Lucy is a 1955 Chevy Bel Air convertible, lovingly restored by Ken Clark and his wife, Tempe, and shown for the past 16 years during Reno-Sparks’ Hot August Nights. “When I show that car, I become 18 again,” the 70-year-old says. “The thumbs up, the applause from spectators—you just feel good.”
Hot August Nights is a city-wide celebration of the cars and rock ‘n roll of the 1950s and ’60s. Events—from car cruises to music to a sock hop and a prom—effectively turn the town into a showcase of decades past.
“There are live bands everywhere you go, food and craft vendors, activities for all ages and the most gorgeous cars you’ve ever seen,” says marketing manager Nicole Maddox. “Each participating property adds their own flair to the parties they throw. That’s the cool thing about Hot August Nights—each person will have a different experience each year, depending on what properties and activities they participate in.”
“It’s a great event,” agrees Ben McDonald, communications manager of the Reno-Sparks Convention and Visitors Authority (RSCVA). “Hot August Nights has a huge impact on the community. There are thousands of people who participate and thousands of people who come into town to see the cars.”
Hot August Nights was founded in 1986. The first year, with 30 volunteers and a budget of $65,000, organizers brought the Righteous Brothers, Wolfman Jack and Jan & Dean to Reno, but the most successful event by far was the car parade. Today, 6,000 classic cars cruise into town, drawing some 350,000 attendees, about 75 percent of which come from out of the area. The event, including the entertainment, is free for spectators; money raised—through raffle cars, specialty license plates and exhibitor donations—benefits the Hot August Nights Foundation, which was established to help local at-risk children through education.
Volunteers, like Clark and his wife, who have worked at the show for the past ten years, are the organization’s heartbeat. “It’s one big party,” Clark says, adding that he has even scheduled surgery around the event. “When it’s over, I probably go through a month of withdrawal.” As a volunteer, he says, “We not only represent Hot August Nights, we represent this whole community and the businesses of the area—we become community ambassadors.”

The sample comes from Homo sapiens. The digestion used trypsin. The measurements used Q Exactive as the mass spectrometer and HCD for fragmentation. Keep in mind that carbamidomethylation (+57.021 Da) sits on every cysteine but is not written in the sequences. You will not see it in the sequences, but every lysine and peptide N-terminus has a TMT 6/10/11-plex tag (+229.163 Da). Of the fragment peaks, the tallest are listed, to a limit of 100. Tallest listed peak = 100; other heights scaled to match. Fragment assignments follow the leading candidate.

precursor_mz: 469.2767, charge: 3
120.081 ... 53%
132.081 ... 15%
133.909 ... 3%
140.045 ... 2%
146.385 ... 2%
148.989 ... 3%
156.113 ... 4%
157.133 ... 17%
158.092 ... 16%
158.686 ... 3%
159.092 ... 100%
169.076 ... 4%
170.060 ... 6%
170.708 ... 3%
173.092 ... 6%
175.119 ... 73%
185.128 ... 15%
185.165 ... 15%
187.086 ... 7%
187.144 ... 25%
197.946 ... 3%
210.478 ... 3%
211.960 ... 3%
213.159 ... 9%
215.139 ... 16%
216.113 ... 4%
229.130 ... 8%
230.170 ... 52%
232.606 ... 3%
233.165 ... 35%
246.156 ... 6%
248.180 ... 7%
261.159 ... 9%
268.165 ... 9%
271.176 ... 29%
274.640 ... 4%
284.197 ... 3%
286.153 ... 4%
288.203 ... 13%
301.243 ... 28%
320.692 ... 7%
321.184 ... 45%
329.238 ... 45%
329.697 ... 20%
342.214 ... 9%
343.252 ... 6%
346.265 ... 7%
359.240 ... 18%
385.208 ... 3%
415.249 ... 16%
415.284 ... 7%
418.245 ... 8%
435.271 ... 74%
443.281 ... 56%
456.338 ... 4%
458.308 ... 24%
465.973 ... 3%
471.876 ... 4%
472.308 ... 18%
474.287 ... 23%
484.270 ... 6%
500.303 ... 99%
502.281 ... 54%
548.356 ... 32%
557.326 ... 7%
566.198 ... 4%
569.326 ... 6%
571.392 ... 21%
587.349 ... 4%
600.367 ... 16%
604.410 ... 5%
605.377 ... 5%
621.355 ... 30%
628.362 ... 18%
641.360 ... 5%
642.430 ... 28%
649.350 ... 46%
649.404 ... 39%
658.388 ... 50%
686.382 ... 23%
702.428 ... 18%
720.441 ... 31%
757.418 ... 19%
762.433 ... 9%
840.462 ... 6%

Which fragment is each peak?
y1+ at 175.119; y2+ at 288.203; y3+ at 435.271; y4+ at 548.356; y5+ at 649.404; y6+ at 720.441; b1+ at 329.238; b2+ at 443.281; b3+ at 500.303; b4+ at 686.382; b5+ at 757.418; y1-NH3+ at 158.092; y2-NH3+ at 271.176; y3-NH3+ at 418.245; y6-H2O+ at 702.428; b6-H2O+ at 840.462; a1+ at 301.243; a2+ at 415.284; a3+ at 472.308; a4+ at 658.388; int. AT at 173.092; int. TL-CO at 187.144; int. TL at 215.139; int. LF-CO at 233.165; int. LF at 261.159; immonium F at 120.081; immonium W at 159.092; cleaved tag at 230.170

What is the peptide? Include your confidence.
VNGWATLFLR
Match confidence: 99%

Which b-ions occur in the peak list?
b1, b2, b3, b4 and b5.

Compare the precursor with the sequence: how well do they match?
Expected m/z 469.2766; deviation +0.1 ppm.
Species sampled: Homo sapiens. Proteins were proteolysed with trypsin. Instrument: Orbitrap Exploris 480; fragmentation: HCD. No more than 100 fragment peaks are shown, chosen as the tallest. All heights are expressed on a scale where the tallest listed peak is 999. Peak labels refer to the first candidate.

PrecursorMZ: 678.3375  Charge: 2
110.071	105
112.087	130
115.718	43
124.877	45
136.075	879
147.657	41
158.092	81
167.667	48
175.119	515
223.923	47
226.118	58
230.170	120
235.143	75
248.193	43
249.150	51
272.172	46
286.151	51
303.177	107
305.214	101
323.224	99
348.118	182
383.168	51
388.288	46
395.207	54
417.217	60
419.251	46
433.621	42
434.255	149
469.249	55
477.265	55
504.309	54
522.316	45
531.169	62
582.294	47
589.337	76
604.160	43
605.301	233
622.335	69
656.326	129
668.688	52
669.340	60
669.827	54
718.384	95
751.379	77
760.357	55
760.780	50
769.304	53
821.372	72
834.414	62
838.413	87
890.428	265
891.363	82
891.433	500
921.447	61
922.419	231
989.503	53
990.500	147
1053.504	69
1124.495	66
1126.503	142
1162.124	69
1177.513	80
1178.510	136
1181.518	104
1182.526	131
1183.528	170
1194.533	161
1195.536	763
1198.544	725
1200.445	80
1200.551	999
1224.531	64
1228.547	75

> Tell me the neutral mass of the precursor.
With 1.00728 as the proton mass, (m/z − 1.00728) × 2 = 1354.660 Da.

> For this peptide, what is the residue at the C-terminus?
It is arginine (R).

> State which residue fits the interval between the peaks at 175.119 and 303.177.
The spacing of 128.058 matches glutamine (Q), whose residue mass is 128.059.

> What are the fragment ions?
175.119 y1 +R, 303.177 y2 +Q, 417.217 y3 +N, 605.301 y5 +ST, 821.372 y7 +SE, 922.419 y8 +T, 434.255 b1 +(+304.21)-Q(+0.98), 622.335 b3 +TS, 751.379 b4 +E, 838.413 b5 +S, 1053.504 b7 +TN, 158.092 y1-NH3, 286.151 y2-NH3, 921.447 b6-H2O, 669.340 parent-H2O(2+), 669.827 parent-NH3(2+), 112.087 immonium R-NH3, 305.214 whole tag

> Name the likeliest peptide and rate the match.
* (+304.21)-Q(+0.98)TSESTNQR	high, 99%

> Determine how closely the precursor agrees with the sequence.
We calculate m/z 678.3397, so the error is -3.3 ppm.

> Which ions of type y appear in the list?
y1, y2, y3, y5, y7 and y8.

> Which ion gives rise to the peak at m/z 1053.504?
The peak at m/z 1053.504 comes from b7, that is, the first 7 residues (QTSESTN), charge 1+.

Despite the tremendous success and public involvement, the show has hit some speed bumps along the way. Last year, the Hot August Nights board of directors, unbeknownst to local government and tourism officials, created a new venue in Long Beach, California, for the first week of August—the traditional time slot for the Reno event. The decision led to an outcry from many who worried that the move signified the organization’s attempt to phase out of Reno, driving away the cars, parties and tourism dollars. The board eventually canceled the Long Beach show, citing a lack of entries and sponsorships, and CEO Bruce Walter resigned.
“We do not foresee any negative effects,” says Maddox of the controversy. “The recent announcements made in regards to Long Beach have solidified our commitment to this community and we feel that we will gain even more support moving forward.”
“RSCVA couldn’t be happier that Hot August Nights has no intentions of leaving the city,” McDonald adds. “We look forward to a long continued partnership with the organization.”
Next year, the event will return to its traditional spot at the first week of August. As for this year, come the second week of August, baby boomers and car enthusiasts of all ages will be out in high gear, celebrating the event’s silver anniversary with parties, music and, of course, those perfectly polished vintage vehicles.
“I love and live for this event,” says Clark. “On most days, it’s elbow-to-elbow people—it’s the best party on the planet.”